Curaçao's 500-year Anniversary
Amerigo Vespucci called Curaçao the "Island of the Giants" because the Arawak Indians who lived there were so tall and slender. Vespucci and his Spanish cohorts arrived in 1499, so this year Curaçao celebrates its 500th year on the world map.
It sits just off the coast of Venezuela, and has historically been a sort of hemespheric crossroads. Arawak Indians escaped to Curaçao when hostile enemy tribes swept them off the mainland. In the 1600s, the island was a staging ground for the colonial wars and, later, pirates sought shelter in the island's deep-water ports. Now home to 55 ethnic groups, Curaçao has become popular with both sea captians stopping over on their way to Panama and tourists not really in a hurry to go anywhere else.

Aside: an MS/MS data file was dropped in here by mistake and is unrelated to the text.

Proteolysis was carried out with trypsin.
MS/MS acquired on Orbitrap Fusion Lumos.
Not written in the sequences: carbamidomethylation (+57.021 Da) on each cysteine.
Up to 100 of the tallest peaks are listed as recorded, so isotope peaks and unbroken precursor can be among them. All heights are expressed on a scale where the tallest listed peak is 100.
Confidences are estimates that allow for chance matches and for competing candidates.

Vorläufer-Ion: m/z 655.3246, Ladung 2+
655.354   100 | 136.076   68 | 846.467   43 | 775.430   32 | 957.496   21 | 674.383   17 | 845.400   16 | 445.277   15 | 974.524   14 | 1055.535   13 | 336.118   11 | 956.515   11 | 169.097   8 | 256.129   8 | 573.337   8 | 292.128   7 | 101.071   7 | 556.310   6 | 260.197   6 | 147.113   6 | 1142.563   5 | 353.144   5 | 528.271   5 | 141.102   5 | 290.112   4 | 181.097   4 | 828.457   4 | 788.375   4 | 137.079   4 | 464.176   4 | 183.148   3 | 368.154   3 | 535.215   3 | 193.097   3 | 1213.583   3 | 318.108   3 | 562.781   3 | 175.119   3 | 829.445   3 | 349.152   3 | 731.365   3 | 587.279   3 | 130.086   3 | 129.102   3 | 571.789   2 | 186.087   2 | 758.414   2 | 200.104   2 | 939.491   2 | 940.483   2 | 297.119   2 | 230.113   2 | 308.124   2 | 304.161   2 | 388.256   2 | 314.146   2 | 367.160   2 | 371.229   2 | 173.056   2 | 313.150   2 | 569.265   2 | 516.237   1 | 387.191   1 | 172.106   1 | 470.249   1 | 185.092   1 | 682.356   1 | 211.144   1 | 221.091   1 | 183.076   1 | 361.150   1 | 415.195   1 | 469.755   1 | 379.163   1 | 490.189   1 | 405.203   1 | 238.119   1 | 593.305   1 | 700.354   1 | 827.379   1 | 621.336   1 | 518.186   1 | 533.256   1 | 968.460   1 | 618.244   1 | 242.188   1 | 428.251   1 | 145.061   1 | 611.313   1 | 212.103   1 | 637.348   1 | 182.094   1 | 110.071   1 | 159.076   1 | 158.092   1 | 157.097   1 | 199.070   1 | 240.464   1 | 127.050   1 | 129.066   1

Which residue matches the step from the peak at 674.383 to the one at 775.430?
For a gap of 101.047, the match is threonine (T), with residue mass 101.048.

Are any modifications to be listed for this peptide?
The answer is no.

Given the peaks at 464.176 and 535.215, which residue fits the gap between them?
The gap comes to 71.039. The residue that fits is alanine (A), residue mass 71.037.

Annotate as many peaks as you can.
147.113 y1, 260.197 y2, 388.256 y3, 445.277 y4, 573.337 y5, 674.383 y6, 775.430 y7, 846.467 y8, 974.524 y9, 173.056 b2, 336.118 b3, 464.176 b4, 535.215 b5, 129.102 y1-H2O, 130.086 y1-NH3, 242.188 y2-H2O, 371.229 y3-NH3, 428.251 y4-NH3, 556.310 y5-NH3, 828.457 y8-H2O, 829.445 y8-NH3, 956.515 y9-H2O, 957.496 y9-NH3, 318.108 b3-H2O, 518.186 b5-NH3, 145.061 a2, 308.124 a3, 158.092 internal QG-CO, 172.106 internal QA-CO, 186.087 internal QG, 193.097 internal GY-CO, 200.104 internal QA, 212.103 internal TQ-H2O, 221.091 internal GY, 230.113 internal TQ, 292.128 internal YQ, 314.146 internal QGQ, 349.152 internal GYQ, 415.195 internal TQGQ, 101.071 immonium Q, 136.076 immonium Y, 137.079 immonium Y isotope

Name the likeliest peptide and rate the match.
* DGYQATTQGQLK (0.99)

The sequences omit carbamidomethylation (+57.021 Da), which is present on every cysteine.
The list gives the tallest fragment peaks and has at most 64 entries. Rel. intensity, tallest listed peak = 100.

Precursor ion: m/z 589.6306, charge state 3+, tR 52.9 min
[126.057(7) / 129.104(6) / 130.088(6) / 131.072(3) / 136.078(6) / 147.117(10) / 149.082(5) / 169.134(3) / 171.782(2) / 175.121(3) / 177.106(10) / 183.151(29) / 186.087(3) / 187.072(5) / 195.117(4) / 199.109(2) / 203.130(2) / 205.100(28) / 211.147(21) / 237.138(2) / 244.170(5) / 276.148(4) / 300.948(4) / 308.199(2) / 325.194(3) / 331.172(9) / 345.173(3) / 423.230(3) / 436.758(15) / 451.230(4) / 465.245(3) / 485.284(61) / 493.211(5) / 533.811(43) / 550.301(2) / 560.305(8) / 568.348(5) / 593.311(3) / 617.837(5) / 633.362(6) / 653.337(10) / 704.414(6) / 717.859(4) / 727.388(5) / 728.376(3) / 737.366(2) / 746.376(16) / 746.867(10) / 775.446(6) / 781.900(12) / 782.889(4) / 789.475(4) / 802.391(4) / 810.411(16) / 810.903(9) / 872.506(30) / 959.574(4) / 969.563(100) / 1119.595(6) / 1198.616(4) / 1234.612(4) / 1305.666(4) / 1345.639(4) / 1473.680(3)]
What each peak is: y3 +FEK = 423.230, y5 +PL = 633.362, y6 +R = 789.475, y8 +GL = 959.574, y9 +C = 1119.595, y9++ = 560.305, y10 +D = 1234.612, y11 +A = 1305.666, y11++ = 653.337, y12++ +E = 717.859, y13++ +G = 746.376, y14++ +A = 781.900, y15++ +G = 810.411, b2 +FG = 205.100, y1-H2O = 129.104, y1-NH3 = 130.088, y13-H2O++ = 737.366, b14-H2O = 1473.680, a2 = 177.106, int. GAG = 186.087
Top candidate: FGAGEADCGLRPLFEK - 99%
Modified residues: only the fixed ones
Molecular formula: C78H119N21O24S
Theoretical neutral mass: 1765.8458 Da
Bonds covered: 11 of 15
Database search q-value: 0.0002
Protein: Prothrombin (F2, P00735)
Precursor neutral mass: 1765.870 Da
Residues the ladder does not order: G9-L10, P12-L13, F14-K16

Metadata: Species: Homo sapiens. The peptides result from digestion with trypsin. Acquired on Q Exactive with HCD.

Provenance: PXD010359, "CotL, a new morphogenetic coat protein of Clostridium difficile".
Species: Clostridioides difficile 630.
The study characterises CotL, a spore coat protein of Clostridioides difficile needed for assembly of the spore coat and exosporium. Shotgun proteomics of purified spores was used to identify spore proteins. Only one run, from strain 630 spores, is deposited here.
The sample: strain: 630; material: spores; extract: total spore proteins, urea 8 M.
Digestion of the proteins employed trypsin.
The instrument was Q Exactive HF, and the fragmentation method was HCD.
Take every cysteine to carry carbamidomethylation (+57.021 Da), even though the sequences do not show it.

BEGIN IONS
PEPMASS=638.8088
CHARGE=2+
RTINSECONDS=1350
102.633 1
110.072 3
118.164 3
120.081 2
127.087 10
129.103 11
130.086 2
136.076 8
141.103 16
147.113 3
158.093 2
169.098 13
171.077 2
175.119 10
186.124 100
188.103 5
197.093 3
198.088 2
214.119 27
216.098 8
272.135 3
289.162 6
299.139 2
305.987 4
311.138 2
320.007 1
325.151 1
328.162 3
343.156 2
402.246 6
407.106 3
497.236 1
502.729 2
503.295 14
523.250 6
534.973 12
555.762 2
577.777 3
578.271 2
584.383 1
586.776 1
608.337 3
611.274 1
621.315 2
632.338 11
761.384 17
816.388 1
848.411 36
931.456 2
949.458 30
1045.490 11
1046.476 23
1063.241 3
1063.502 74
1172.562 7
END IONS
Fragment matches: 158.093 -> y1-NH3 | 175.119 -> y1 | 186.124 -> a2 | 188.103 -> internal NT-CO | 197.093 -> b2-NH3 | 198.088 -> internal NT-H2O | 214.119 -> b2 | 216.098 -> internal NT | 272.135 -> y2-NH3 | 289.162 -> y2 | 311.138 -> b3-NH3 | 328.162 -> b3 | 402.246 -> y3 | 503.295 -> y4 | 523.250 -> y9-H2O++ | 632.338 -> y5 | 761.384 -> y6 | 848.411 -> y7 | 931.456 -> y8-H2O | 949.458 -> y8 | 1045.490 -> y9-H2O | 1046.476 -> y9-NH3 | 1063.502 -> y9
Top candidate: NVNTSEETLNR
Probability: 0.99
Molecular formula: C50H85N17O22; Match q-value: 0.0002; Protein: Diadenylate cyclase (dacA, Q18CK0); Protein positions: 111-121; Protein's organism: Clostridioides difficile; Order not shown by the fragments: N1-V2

Since no one knows the exact date of Vespucci's arrival, the island's been celebrating all year long. The biggest events are October 29th. At "Sail Curaçao 500," old-style Spanish Gallions will again drop anchor in Anna Bay. And the Little Sea Festival features the music, food and dance of the island's diverse people.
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